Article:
|US8787246||May 29, 2012||Jul 22, 2014||Ipco, Llc||Systems and methods for facilitating wireless network communication, satellite-based wireless network systems, and aircraft-based wireless network systems, and related methods|
|US8855279 *||Oct 8, 2010||Oct 7, 2014||Consert Inc.||Apparatus and method for controlling communications to and from utility service points|
|US8924587||Jun 1, 2012||Dec 30, 2014||Sipco, Llc||Systems and methods for controlling communication between a host computer and communication devices|
|US8924588||Jun 1, 2012||Dec 30, 2014||Sipco, Llc||Systems and methods for controlling communication between a host computer and communication devices|
|US8930571||Jan 18, 2010||Jan 6, 2015||Sipco, LLP||Systems and methods for controlling communication between a host computer and communication devices|
|US8964708||Apr 12, 2010||Feb 24, 2015||Sipco Llc||Systems and methods for monitoring and controlling remote devices|
|US8982856||Feb 3, 2009||Mar 17, 2015||Ipco, Llc||Systems and methods for facilitating wireless network communication, satellite-based wireless network systems, and aircraft-based wireless network systems, and related methods|
|US8996183||Feb 2, 2011||Mar 31, 2015||Consert Inc.||System and method for estimating and providing dispatchable operating reserve energy capacity through use of active load management|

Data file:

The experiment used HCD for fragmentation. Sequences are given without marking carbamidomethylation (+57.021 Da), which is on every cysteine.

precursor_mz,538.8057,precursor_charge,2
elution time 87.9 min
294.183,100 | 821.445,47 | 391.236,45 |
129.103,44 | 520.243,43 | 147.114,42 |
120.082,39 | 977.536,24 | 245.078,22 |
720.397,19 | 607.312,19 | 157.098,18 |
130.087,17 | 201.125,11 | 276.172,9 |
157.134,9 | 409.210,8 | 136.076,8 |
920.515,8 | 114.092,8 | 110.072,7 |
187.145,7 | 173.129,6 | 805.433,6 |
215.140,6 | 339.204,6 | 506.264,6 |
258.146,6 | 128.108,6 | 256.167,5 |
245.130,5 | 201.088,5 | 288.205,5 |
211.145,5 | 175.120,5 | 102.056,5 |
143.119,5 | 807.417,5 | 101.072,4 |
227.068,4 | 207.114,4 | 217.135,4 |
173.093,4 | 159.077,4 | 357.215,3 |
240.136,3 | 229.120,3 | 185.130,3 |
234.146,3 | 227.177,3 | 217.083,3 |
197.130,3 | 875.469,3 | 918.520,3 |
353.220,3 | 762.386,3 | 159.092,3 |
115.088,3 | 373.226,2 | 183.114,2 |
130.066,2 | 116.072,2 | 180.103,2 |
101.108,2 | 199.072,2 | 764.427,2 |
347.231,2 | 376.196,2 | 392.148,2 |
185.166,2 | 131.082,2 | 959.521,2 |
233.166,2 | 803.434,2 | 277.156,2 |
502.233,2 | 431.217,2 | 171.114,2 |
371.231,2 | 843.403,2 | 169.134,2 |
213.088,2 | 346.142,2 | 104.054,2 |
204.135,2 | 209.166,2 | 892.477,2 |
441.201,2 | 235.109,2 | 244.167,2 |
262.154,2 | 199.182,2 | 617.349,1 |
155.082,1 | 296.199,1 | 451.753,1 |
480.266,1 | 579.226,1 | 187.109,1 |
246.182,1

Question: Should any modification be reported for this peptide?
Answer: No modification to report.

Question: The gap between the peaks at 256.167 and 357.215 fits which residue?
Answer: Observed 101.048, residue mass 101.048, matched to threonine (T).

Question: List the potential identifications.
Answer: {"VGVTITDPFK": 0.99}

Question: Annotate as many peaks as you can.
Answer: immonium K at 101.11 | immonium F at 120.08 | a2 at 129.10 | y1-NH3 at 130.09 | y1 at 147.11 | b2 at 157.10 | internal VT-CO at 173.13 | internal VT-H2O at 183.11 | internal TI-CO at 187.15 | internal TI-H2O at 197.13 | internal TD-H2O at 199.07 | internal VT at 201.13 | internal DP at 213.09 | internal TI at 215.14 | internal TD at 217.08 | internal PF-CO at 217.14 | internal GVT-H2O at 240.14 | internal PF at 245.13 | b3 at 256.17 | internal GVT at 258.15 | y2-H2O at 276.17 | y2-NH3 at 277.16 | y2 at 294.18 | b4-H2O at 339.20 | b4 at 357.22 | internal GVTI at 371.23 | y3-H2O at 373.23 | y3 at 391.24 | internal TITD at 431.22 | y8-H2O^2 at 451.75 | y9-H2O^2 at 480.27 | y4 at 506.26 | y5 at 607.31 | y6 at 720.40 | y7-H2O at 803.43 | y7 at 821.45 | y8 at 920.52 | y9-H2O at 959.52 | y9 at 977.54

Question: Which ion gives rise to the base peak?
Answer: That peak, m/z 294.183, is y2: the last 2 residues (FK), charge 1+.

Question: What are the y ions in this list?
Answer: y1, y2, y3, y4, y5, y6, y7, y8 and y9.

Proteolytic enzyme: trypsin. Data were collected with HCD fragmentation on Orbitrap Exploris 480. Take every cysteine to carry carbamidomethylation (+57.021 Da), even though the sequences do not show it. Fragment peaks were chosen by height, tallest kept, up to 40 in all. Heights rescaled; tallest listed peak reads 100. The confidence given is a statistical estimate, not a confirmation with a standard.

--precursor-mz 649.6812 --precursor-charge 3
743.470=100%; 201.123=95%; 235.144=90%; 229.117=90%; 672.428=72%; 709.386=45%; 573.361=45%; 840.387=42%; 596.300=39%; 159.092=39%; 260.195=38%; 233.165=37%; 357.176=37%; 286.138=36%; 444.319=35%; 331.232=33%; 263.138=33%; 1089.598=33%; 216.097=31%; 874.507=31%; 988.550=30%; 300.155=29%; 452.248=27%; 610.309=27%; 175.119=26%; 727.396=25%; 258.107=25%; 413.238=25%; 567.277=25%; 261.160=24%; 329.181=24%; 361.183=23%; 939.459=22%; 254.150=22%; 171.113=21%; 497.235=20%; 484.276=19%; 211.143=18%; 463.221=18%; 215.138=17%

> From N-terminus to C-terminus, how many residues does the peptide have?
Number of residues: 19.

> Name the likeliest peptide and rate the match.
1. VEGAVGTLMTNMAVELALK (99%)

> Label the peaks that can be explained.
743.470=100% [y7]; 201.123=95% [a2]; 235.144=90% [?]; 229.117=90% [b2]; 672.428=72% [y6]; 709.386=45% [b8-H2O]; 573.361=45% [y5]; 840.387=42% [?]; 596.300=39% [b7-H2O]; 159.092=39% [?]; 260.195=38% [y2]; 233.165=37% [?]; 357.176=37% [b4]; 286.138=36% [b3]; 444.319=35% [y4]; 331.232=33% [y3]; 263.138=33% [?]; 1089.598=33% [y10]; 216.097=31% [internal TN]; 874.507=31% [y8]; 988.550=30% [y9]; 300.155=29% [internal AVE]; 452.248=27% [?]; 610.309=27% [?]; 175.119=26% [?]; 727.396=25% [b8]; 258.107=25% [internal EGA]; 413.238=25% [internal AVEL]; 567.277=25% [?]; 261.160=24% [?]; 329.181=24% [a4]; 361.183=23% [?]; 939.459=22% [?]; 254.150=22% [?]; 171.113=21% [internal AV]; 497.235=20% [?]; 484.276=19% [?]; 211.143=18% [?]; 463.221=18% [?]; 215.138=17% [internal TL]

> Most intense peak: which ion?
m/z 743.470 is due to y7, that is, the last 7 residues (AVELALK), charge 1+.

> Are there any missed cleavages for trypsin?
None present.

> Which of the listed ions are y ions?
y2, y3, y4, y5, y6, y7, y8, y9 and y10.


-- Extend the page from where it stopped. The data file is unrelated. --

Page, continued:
|US9069337||Mar 4, 2013||Jun 30, 2015||Consert Inc.||System and method for estimating and providing dispatchable operating reserve energy capacity through use of active load management|
|US9111240||May 1, 2012||Aug 18, 2015||Sipco, Llc.||System and method for transmitting pollution information over an integrated wireless network|
|US9129497||Dec 21, 2011||Sep 8, 2015||Statsignal Systems, Inc.||Systems and methods for monitoring conditions|
|US9282029||Mar 3, 2014||Mar 8, 2016||Sipco, Llc.||System and method for transmitting an emergency message over an integrated wireless network|
|US9305454||Jul 28, 2014||Apr 5, 2016||Consert Inc.||Apparatus and method for controlling communications to and from fixed position communication devices over a fixed bandwidth communication link|
|US20020125998 *||May 6, 2002||Sep 12, 2002||Petite Thomas D.||System and method for monitoring and controlling remote devices|
|US20050043059 *||Sep 30, 2004||Feb 24, 2005||Petite Thomas D.||Systems and methods for providing remote monitoring of electricity consumption for an electric meter|
|US20050195775 *||Mar 3, 2004||Sep 8, 2005||Petite Thomas D.||System and method for monitoring remote devices with a dual-mode wireless communication protocol|
|US20050259580 *||Apr 26, 2005||Nov 24, 2005||Christopher Osterloh||Fixed network utility data collection system and method|
|US20060244631 *||Feb 15, 2006||Nov 2, 2006||M & Fc Holding, Llc||Modular wireless fixed network for wide-area metering data collection and meter module apparatus|
|US20110029655 *||Oct 8, 2010||Feb 3, 2011||Forbes Jr Joseph W||Apparatus and Method for Controlling Communications to and from Utility Service Points|
|US20110172837 *||Jul 14, 2011||Forbes Jr Joseph W||System and method for estimating and providing dispatchable operating reserve energy capacity through use of active load management|
|Jun 13, 1996||FPAY||Fee payment|
Year of fee payment: 4
|Aug 23, 2000||FPAY||Fee payment|
Year of fee payment: 8
|Sep 6, 2004||FPAY||Fee payment|
Year of fee payment: 12